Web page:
Re: Believe it when I see it
Forgot add, one hiccup is they will need approval for each type of aircraft, could be time consuming.
171 posts • joined 15 Aug 2013
They have been testing with Delta and I believe USAF. They have also been testing with F9 missions so I would think technically they are confident.
At the they don't have laser link work AFAIK so the plane has to be within 500 miles of a ground station which I thought might be an issue for trans Pacific flight ? Maybe sats in a higher orbit have a larger radius of coverage.
I believe the figure is around $10m but don't know if that is split between NASA and the other agencies. There is a breakdown somewhere, meal costs are $2k per day. Life support and toilet are around 20k per day (seems cheap). AFAIK, I don't believe Axiom have taken any supplies up with them.
Outside of IT community, 99.9999999999% of people don't even know their upload speed, for most ISP they don't even bother advertising it. As long as they can do a few zoom sessions and upload their social media pics they are happy.
Fast upload isn't a money maker, people aren't making their ISP selection on it.
Why on earth are you paying £45 a month for 100mb ? I would be on the phone to retentions immediately. And as somebody else mentioned sounds like you are mixing bits and bytes. And starlink isn't designed for the masses and it's £90 a month for technology in the middle of being tested.
I doubt it, his reasoning for leaving is causing too many questions. If it was being caught with his pants down then the usual reason for leaving is to spend time with the family.
My guess is whistle blowing.
Expect him to pop up with one of the private agencies in the next couple of weeks.
We already have Office365 for most of the employees along with OneDrive and private SharePoint. Teams is a flick of a switch to enable. Integration is fine with rest of MS productions, for most people its just another collaboration tool. Like most enterprises the issue is that different teams go ahead and implement their own tools based on prior or personal experience and that just leads to fragmentation. God knows how much of the company is using WhatsApp for communicating.
For those of you wondering what is required to conduct a trial on UK public road read the government guidelines,
AFAIK there have no tests of ADS so far on UK roads.
HP is right, OEM don't need to spend money on R&D. Problem for HP is there isn't much innovation coming from them either. I don't know what else there is left to develop in domestic or commercial imaging systems.
HP have tried a subscription model in domestic market and while it might work for commercial users the reality is most people I have spoken to aren't interested in it and people are generally printing less.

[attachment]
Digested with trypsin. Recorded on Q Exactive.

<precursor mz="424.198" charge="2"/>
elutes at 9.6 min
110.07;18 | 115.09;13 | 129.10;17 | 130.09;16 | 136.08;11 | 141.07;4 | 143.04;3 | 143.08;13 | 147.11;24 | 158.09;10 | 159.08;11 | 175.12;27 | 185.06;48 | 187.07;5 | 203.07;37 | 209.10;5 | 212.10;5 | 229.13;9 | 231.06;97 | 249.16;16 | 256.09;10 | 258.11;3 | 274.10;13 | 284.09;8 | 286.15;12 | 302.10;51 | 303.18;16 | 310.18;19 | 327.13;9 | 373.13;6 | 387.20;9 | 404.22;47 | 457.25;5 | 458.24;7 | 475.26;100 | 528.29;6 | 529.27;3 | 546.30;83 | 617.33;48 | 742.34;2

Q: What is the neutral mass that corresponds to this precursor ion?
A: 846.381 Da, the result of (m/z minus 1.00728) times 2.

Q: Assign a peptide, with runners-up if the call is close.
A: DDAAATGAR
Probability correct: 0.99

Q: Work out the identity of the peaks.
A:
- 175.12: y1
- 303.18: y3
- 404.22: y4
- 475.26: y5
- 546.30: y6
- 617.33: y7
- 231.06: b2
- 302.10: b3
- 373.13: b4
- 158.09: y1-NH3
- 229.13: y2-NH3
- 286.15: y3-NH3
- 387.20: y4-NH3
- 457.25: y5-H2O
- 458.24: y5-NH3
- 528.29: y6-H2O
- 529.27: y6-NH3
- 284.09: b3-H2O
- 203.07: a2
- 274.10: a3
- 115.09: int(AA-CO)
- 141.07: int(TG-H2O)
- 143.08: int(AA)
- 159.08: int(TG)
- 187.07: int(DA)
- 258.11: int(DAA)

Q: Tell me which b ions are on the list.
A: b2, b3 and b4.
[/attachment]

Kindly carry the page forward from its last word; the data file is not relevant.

You probably want to to find out what the enterprise version of Chromebook does before commenting. It's specifically designed to connect to on prem infrastructure.
As for tablets, unless you want to paying 3x or 4x and have less manageability and less security then they are different classes of hardware. £250 is going to buy you a media consumption device, not a productivity tool.
There was a plan to merge codebase for Android and Chromebook but the direction is now for Play Store to be available Chromebook. Not all apps work 100% or may have weird GUI issues or may lack hardware but generally the support is OK (ISH) and getting better.
For non+browser apps I would suggest looking at VDI or Xen type solution rather than running them locally defeating the point of Chromebook. One area that is missing is native CaaS support which will need to run on Linux though it's debatable if the target market for Chromebook would notice the lack of CaaS support.
The real goal was to slow down Uber development and seeing as Uber were prevented from using Waymo technology that part was achieved. Second thing is don't forget that Google / Alphabet already own over 5% of Uber so sinking Uber would have been a bit of an own goal.
Uber and Alphabet have settled their case.
The fact they gave a specific range of dates seems to indicate that it was magecart attack and it would mean the data could have been swiped during transaction due to a compromised web site rather than swiped from their database.
Still no excuse for having a compromised server for that long.
As has already been mentioned, you don't have to login into a remote system to the data. You can get the same information in the car if you don't want the convenience of having the information remotely. As you seem to have a problem of having the extra convenience the car will work just fine if you switch the option off.
And why is it odd to upload the data to a central location for the app to access it ? How else do you propose the app can read the data from the car ?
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